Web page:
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'Ascii constants'
2000\02\09@142414 by Thomas C. Sefranek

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I'm trying to declare Ascii Strings in the assembler.
Folowing the instructions on page 31:

             data    "Done Initializing."
I get:
Message[303]: Program word too large.  Truncated to core size. (446F)
Message[303]: Program word too large.  Truncated to core size. (6E65)
Message[303]: Program word too large.  Truncated to core size. (6E69)
Message[303]: Program word too large.  Truncated to core size. (7469)
Message[303]: Program word too large.  Truncated to core size. (616C)
Message[303]: Program word too large.  Truncated to core size. (697A)
Message[303]: Program word too large.  Truncated to core size. (696E)
.
.
.
etc


It's trying to pack bytes (8 bits) into a program memory word!

What am I missing?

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 |  __O    Thomas C. Sefranek  spam_OUTtcsTakeThisOuTspamcmcorp.com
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2000\02\09@143702 by Quitt, Walter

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face
I do it this way (with no error messages)

YaYa db "Ya Ya Ya",0

for a NULL terminated ASCII string


{Original Message removed}

2000\02\09@151017 by Thomas C. Sefranek

face picon face
"Quitt, Walter" wrote:

> I do it this way (with no error messages)
>
> YaYa db "Ya Ya Ya",0
>
> for a NULL terminated ASCII string

Error[124]  : Illegal argument (expected single character)
Message[303]: Program word too large.  Truncated to core size. (4400)
0005 0400           00078 Init_Done       DB      'D o',0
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 |  __O    Thomas C. Sefranek  .....tcsKILLspamspam@spam@cmcorp.com
 |_-\<,_   Amateur Radio Operator: WA1RHP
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2000\02\09@164025 by Quitt, Walter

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Looks like you use single ( ' ) quotes.
I use double ( " ).
Singles, I recall are for things like:
J_Char db A'J'
or
Hex_Num db H'FF'
Those define SINGLE bytes
Sequences or Strings of bytes are delimited by double quotes.

What the error message is telling, I believe, is that it is
taking the sequence you want and trying to fit it into the
word size of the processor core you are using.  And it don't
fit so it truncates if for you and tells you about it.

GL,
Walt...

{Original Message removed}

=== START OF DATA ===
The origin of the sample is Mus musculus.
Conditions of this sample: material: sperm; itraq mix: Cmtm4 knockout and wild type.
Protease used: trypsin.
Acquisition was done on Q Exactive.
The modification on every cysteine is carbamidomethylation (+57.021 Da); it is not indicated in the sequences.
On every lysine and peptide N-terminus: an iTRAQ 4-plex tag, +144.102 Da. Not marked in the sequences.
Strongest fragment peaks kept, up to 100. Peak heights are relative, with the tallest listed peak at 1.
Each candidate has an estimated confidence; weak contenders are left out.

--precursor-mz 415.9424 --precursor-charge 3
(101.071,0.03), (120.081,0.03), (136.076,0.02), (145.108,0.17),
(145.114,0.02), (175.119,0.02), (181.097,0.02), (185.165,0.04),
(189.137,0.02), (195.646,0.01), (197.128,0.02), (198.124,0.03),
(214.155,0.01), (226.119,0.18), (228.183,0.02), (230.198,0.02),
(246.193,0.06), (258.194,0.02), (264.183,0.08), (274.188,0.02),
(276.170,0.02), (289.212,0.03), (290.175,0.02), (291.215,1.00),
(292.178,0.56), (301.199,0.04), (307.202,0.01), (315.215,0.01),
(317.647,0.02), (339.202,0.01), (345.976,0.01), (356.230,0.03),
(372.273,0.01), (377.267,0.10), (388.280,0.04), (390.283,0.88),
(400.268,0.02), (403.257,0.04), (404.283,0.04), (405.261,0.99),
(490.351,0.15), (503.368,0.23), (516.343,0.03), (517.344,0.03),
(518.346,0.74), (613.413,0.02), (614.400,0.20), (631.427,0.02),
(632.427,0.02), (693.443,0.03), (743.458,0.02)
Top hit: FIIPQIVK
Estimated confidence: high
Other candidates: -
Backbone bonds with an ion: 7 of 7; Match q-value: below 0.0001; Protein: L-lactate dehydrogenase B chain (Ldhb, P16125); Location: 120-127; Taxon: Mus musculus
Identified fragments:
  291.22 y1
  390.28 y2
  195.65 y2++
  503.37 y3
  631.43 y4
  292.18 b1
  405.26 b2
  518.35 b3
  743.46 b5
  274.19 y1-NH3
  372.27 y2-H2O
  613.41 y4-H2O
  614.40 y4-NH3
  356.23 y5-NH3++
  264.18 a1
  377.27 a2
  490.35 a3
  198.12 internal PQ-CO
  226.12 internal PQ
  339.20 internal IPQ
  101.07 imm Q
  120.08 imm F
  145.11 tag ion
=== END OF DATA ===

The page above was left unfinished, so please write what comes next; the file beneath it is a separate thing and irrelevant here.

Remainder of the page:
2000\02\09@170522 by Thomas C. Sefranek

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Message[303]: Program word too large.  Truncated to core size. (4420)
Message[303]: Program word too large.  Truncated to core size. (6F00)
0005 0420 2F00      00078 Init_Done       DB      "D o",0

Notice it cast the white space into an ASCII space (0x20)
so no magic in spaces.

"Quitt, Walter" wrote:

> Looks like you use single ( ' ) quotes.
> I use double ( " ).
> Singles, I recall are for things like:
> J_Char db A'J'
> or
> Hex_Num db H'FF'
> Those define SINGLE bytes
> Sequences or Strings of bytes are delimited by double quotes.

The real problem is the assembler trying to pack 2 characters into a
word!

>
>
> What the error message is telling, I believe, is that it is
> taking the sequence you want and trying to fit it into the
> word size of the processor core you are using.  And it don't
> fit so it truncates if for you and tells you about it.

Yes, I understand that, BUT...
I still can not create a Character string in sequential program memory
words,
(Text) Short of declaring each memory word as Hex.
(I'm beginning to believe it can not be done!)

>
>
> GL,
> Walt...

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2000\02\09@171318 by Quitt, Walter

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I do this ALL the time.
It works great with 16 and 17 series cores using MPASM.
What are you using??????
Perhaps I am using directivess or options that you are
or are not using.  I dunno.  Sorry.

-W

{Original Message removed}

2000\02\09@172525 by Quitt, Walter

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face
Assuming you are using MPASM
This error is translated in the MPASM USER'S GUIDE as
"Program words for the PIC16C5X may only be 12-bits;
program words for the PIC16CXX may only be 14-bits."
Well that don't make much sense, actually here in this case.
So you and I do something different.  I use MPLAB 4.12.00
My sequence for doing things is:

;********************************************************
display_data code
  global ASCII_STRING

ASCII_STRING db "This is a string!",0

  end ;end of display data

;*******************************************************

I don't even tell MPASM what processor I am using.
So what's the deal?
BTW: The indention is important too.

Now I'm at a loss.
Walt...

{Original Message removed}

2000\02\09@175720 by Alan King

picon face
 It's doing PRECISELY what you told it to do, the problem is you told
it the wrong thing.
 The REAL problem is that YOU'RE trying to put more than one character
in a command that specifically states single chars!  Read the MPASM
user's guide in help, chapter 5 directives for DB and look at the
example.  Look at the example.  db 't', 0x0f, 'e', 0x0f, 's', 0x0f, 't',
'\n'.  Do you notice that every byte is separated?  And that when you
look around in that help, there are several other related commands like
DATA that do make strings?  Can't blame the assembler when you just
haven't passed the RTFM test yet..
Alan


"Thomas C. Sefranek" wrote:
{Quote hidden}

2000\02\09@181215 by Quitt, Walter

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face
WRONG. RTFM yourself. The syntax:
[<label>] db "<text_string>"[,"<text_string>",...]
IS correct according to the manual.
So:
Init_Done       DB      "D o",0
should be OK.  If Init_Done starts in column 1 and is
not declared (somehow) as something else already.

So there! :-) :-) :-)

{Original Message removed}

2000\02\09@185553 by andy howard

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face
> WRONG. RTFM yourself. The syntax:
> [<label>] db "<text_string>"[,"<text_string>",...]
> IS correct according to the manual.
> So:
> Init_Done       DB      "D o",0
> should be OK.  If Init_Done starts in column 1 and is
> not declared (somehow) as something else already.
>
> So there! :-) :-) :-)


Interesting. My hardcopy MPASM User's Guide which came with PicStart